Panelists share experiences on the implementation of Agenda 2063 and the SDGs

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Addis Ababa, 17 May 2017 (ECA) – As part of activities marking the two-day Africa Regional Forum on Sustainable Development (ARFSD) in Addiss Ababa, high level representatives from some African countries on Thursday shared their successes and challenges in implementing the Sustainable Development Goals (SDGs) and Agenda 2063.

During the plenary session titled, “Challenges and opportunities arising in achieving inclusive growth and prosperity for all,” Zimbabwe’s minister of women’s affairs, gender and community development - Nysasha Chikwinya –  said women constitute over 51% of Africa’s population and that her government has been smart enough to understand that involving women in politics and decision-making is crucial for achieving the SDGs.

“In Zimbabwe our constitution provides for 50-50 representation of women in politics and decision-making as a tool to realize gender equality. We are proud to have taken this bold step to empower women in Zimbabwe, and I trust there are many other countries that have done better. Those that have not should realize that without this important tool Agendas 2030 and 2063 cannot be fully realized.”

Ms. Chikwinya said more than half of African farmers are rural women who don’t understand most of the issues around climate change and mitigation measures, stating, “we need a sound and robust education program for women so that they can consciously participate in these programs.”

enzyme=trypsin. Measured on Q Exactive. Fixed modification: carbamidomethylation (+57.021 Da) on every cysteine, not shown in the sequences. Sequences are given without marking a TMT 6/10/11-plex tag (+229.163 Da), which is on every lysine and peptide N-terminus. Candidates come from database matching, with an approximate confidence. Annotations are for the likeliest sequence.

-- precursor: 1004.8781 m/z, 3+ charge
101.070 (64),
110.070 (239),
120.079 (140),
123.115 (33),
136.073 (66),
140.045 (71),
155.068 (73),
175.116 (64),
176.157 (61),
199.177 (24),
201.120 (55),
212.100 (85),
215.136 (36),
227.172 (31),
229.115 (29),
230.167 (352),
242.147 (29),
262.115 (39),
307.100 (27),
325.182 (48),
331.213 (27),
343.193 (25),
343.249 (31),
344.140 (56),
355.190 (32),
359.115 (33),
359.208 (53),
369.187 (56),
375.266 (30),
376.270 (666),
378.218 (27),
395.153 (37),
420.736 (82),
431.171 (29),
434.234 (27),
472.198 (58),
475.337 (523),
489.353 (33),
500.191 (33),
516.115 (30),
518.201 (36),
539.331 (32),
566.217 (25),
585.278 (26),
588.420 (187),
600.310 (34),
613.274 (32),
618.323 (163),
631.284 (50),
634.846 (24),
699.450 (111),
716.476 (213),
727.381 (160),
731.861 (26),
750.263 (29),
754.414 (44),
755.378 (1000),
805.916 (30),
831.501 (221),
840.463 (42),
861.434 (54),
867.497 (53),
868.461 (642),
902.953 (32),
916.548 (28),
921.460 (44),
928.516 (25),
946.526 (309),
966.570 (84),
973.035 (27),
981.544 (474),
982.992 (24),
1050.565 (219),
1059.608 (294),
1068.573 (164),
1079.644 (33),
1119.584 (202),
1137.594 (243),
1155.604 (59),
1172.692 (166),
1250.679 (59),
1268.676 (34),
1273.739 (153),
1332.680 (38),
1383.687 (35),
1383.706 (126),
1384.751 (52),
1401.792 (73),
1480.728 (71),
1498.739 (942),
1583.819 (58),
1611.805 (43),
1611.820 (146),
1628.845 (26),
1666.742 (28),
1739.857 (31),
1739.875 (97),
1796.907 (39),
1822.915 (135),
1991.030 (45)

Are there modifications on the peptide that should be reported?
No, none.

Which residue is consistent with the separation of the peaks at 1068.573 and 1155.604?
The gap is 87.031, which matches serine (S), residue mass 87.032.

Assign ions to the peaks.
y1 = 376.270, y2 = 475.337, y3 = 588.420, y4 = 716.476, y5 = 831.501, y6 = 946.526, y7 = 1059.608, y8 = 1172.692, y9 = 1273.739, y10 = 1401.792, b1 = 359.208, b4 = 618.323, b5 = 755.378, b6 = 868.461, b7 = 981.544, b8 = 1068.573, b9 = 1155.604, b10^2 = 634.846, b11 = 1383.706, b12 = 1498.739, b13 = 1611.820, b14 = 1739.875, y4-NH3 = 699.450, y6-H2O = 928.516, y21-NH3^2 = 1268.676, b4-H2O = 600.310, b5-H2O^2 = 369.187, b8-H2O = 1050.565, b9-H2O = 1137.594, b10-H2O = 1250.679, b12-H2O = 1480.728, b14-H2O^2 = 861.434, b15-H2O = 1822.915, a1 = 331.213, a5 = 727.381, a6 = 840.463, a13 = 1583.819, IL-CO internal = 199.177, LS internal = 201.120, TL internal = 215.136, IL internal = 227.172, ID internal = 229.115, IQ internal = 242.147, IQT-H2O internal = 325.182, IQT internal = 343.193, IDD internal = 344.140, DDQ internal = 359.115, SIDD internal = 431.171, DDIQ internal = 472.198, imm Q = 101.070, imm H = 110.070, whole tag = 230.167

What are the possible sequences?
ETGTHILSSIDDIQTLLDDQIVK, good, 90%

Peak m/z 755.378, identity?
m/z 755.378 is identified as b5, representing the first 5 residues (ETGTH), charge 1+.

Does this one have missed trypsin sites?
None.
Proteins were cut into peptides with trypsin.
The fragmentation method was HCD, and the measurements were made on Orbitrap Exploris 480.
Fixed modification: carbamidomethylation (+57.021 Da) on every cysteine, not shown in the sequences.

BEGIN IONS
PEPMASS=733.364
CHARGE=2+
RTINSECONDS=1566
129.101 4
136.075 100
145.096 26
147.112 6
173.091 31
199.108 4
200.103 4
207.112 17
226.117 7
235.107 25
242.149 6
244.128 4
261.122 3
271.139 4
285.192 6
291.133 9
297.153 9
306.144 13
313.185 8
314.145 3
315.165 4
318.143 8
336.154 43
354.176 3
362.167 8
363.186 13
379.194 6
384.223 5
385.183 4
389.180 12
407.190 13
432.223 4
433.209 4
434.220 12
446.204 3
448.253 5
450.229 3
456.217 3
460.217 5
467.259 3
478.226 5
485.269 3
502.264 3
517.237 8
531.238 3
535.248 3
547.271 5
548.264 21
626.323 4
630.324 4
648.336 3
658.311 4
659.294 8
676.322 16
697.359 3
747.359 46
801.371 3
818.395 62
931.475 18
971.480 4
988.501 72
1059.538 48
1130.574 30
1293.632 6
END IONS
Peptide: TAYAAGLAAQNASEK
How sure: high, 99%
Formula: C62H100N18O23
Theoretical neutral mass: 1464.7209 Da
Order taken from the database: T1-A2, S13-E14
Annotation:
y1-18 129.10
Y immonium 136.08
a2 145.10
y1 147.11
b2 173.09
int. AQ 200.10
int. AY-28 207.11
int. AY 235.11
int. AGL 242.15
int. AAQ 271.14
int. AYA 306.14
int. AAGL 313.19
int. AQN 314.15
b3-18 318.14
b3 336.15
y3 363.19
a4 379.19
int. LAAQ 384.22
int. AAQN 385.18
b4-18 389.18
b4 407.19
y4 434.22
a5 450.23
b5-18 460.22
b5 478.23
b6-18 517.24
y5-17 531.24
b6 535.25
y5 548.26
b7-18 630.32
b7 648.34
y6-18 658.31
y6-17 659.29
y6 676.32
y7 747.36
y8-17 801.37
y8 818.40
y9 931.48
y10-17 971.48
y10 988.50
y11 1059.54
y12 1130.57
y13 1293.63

The point on empowering women was supported by Ugandan minister of state for gender, labour and social development - Mutuuzo Peace Regis- who said her government is heading the right direction as “42% of our parliamentarians are women.”

The Ugandan minister also said her government has focused enough resources towards empowering youth, given that “78% of our population is under age 35.” Ms. Regis credited her government for educational policy that has led to a “drop in illiteracy rate from 32% to 24% in just 10 years,” adding that one of the many other efforts by her government to ‘leave no one behind’ as per the SDGs is a “social assistance grant program for persons above 65 of age.”

Other panelists included high-level delegates from Egypt, Mauritania, Equatorial Guinea, Congo, Botswana, and the AU Commissioner for Economic Affairs – who all highlighted successes made in the context of the SDGs and Agenda 2063.

There was a general view, however, that a lot still needs to be done in areas such as youth unemployment, girls’ education and bridging gender gaps, reviving local economies, putting in place solid financial instruments, and investing in statistics.

The session was moderated by Fatima Denton, Director of ECA’s Special Initiative Division, and chaired by Seleshi Awulachew, Ethiopian Minister of Water, Irrigation and Electricity – who urged governments to align the Agendas to their national development plans.

“Agenda 2063 and Agenda 2030 originate from our respective countries and regions and therefore shouldn’t be regarded as an imposition but rather as a co-creation, which should not be difficult to align with national development plans and implemented,” said Mr. Awlachew.  

It is expected that discussions during the two-day forum will result in a clear articulation of, and agreement on Africa’s collective inputs in form of key messages to the 2017 High-Level Political Forum (HLPF).

 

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Economic Commission for Africa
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